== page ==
Even though the proposed tests are identical, even though the curriculum is identical, the actual scores and their meanings are left up to individual states to determine. That fact nullifies the argument for identical standardized tests and even the need for a standardized curriculum. Our scores, our levels of achievement, will not be and are not comparable to scores in other states. These tests are actually the opposite of comparable. NAEP and DEIBELS are national tests that are comparable, and neither of them requires a standardized curriculum nor extensive, expensive, technology intensive, obsessive testing, like Common Core does.

Most people won’t understand why that’s important. Even if some people do understand this shell game, most states will do whatever they can to prevent the public from learning about this practice in a timely manner (as Louisiana and John White has done). This is really a pretty important finding. It confirms anecdotal evidence many parents and teachers have experienced in school and in their homes. This finding drives a stake through the heart of the educational vampire known as Common Core.

Unfortunately Common Core vampires are very real. The corporately funded, Reformer and National teacher union embraced propaganda promoting Standardized Tests linked to Common Core as the cure-all for educational inequality and systemic and endemic poverty is the myth. Really, when you think about it, which is really the more believable reality?

CCVampireneed CC please help

The Violence and Hatred of Common Core Fanatics

The Violence and Hatred of Common Core Fanatics

It may come as no surprise to those of you/us who have been trying to point out the deficiencies of Common Core, that our input is often met with derision, hatred, venom and now even threats of violence. When I first wrote an article about my experience in with Common Core about a year ago I admit I did not fully understand what was going on, and that I was perplexed and confused by the homework at times. Many of us were. I understand Engage NY Curriculum is not the same as the Common Core standards, but it is derived from them and entirely related and relevant to discussions of Common Core. Moreover, in Louisiana the only State approved Tier 1 resource that LDOE endorses is Eureka, which is the “paid” version of Engage NY. From what I’ve seen this year the only difference between the two is that districts have to pay for Eureka products, and the branding at the bottom of the resource worksheets.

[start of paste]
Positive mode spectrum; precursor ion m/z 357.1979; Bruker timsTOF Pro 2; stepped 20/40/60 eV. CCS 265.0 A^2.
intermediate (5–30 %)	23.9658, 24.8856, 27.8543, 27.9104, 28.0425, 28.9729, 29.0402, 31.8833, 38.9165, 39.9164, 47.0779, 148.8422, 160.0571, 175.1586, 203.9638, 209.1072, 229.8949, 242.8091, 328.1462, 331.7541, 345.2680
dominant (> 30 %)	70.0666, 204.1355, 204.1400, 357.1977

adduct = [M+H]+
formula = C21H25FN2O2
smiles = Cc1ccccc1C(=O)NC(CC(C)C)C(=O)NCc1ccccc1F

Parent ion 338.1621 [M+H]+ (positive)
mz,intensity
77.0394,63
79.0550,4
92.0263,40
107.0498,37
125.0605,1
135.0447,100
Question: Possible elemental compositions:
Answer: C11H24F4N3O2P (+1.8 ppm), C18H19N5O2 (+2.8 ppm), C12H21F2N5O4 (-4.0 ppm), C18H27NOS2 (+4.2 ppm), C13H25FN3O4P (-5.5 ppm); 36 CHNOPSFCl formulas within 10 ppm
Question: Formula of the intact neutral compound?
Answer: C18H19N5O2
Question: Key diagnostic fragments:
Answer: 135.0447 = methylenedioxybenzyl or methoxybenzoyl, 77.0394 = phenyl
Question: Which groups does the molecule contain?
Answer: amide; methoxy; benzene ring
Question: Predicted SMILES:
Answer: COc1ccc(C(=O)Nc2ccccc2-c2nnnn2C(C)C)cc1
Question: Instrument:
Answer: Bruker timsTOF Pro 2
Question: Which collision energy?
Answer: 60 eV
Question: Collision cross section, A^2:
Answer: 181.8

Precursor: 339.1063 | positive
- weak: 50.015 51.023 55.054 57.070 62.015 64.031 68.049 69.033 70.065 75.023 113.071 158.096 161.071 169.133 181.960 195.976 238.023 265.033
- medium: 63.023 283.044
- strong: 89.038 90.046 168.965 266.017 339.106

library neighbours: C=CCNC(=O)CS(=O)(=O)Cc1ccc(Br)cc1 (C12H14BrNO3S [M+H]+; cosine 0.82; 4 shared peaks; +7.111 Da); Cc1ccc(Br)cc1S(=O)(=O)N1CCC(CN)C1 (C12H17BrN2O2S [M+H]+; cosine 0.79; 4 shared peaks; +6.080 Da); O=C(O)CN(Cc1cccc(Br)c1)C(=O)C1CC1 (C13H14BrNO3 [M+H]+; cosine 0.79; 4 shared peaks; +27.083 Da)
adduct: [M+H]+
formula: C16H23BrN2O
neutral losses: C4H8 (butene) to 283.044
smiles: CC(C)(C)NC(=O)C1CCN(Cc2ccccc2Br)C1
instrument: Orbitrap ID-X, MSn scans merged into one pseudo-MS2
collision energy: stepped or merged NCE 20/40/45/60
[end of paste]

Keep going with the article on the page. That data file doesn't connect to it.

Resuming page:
I wrote an entry on my blog to explain how many parents were feeling and because no one in power was listening to the complaints and concerns of parents. Many of us felt marginalized and maligned rather than engaged or listened too. Many folks who embrace the standards, like this teacher that recently posted on my blog talked to us this way when we expressed our concerns:

Sarah Berry, teacher (and provider of Common Core Teaching materials?)

Are all you people Fin crazy? Not a one of you know what the hell you are talking about. If parents can’t add their doubles then we have a bigger problem than we realize. As for the author of the original article; spend more time doing research than criticizing curriculum that you have no idea about. You have no degree in curriculum development (that is obvious) nor do you have a degree in education, your expertise is that you have a child. Just like you have a background in mathematics; that’s right, you had math in school and you learned just fine. Again, obviously not if you don’t know the benefits of doubles. What addition facts give most first graders difficulty? Oh that’s right, you don’t know your doubles so how in the hell would you know 6+7 or 8+9 or 5+7 Doubles helps student make sense of new problems by using their prior knowledge, something you have obviously lost! 6+7 can be seen as 6+6+1 more and is called a doubles plus one. Or you 6+7 could be seen as 7+7-1 and is called doubles minus one. But since your head is so far up your ass and you can only see how “you” were taught, not the benefits of teaching kids the “mathematics” vs. the short cut. When you get your teaching degree, earn your masters in curriculum design, spend time actually in the classroom teaching students, work as an administrator along side professional teachers, then you can write a blog regarding Engage NY math curriculum. And please do all the teachers in your area a favor, don’t have another child just because you can!